DMC Moves Playout to the Cloud with Pebble Beach

DMC has pioneered multi-channel playout over the cloud with the successful implementation of a Pebble Beach solution.

While most playout vendors are still only talking about moving to IP, DMC is actually doing it using Pebble Beach System’s Orca. This isn’t fringe content either, it’s Fox, Scripps, AMC and A+E channels. Its pioneering move is shifting the industry, finally, from channel in a box to ‘channel in the cloud’.

DMC initiated a change of strategy in mid 2014. “Our starting base was, if you’re going to do a greenfield rebuild what would the business look like,” explains Lods. “The answer was that SDI shouldn’t exist. Plus, the technology was getting to a point of maturity to enable an IP only environment.”

The company undertook a full technology review, staging a detailed proof of concept exercise to evaluate and test IP-based playout solutions from five vendors.

At the conclusion of this, Pebble Beach Systems was awarded the contract for a Marina automation solution controlling multiple channels to be played out on Orca integrated channel devices.

DMC services include the origination of over 100 linear streams and the provisioning of approximately 50,000 on demand TV assets to MVPD’s per year.

Following the proof of concept the first seven channels were migrated in September 2016. A further 24 will be moved over to the new infrastructure in the new year, with complete migration completed in 2017.

“We communicated our vision to clients about what we wanted to do and the benefits this will bring of which agility and time to market are key ones,” says Lods. “There was initial reluctance because of a feeling that the equipment was not mature enough but we were able to demonstrate quite clearly that the Pebble Beach solution was. Once we demonstrated this, the benefits of this new type of environment are clear.

“Traditionally we would have a 12 - 14 week lead time to deliver a new channel including procuring all the SDI glue, the playout system and CiAB and compression.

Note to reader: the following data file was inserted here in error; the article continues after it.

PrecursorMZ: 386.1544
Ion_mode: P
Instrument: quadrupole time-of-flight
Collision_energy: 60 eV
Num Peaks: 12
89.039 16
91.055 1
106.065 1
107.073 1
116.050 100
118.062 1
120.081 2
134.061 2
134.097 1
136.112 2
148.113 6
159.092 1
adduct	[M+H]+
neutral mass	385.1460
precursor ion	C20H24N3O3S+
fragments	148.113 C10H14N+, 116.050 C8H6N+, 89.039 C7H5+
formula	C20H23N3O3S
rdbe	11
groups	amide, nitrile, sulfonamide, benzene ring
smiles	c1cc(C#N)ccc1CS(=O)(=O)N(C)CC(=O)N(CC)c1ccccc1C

“With the move to virtualised playout we demonstrated we could launch a channel in 10 minutes. That means clients can deliver pop-up channels, for example to test the market for a period of time. The caveat to this is that the content scheduling and distribution part is still not there. The go-to-air time is still a lot shorter than it would be normally which makes it very attractive for clients but software vendors are not fully up to speed yet with understanding what cloud computing can do.

“If you think about an open stack and how you manage deployment then it’s not just virtual machines, it’s the platform,” Lods says. “Getting the software vendors on board is crucial in order to achieve a more holistic overview of your service.”

DMC is working with software vendors but Lods says it will be another 12-18 months “before they fully grasp the open stack type infrastructure and how elastic the system really behaves.”

DMC’s install represented Pebble Beach Systems’ first order for the Orca IP-enabled integrated channel device under Marina automation control. This is the company’s completely virtualised IP-enabled software-defined integrated channel.

Running a VM on a virtualized platform optimises a software-only implementation of the company’s Dolphin platform to run in a private cloud with IP inputs and outputs. Orca provides equivalent functionality in a pure software environment to that which was previously handled by discrete video server, graphics and subtitling systems.

The implementation deploys standard IT hardware which DMC will source and maintain, with Pebble Beach Systems delivering the virtual images for each channel based on DMC’s pre-defined transmission chain or ‘pipeline’ requirements.

DMC’s IP playout operates over a private cloud using VM-ware for CPU intensive processes and Red Hat open source for non real-time activity because this is more cost effective.

Aside from retaining clients and attracting new customers, the move to IP is also more cost effective for DMC.

“Your resourcing in terms of how you engineer the platform changes,” says Lods. “More IT skills are required but the number of personnel needed to manage a pipeline is less - there are fewer points to monitor when everything is in one software stack. Your ability to handle disaster recovery is also advanced . Plus, instead of having infrastructure in one central area you can create delivery in different locations.”

It has standardized distribution on ASI over IP although there is some legacy ASI over coax and even over SDI at affiliates.

“Essentially, we are no longer in the aircon and power game,” says Lods. “Maintaining generators is not core to our business. We are a media logistics facility.”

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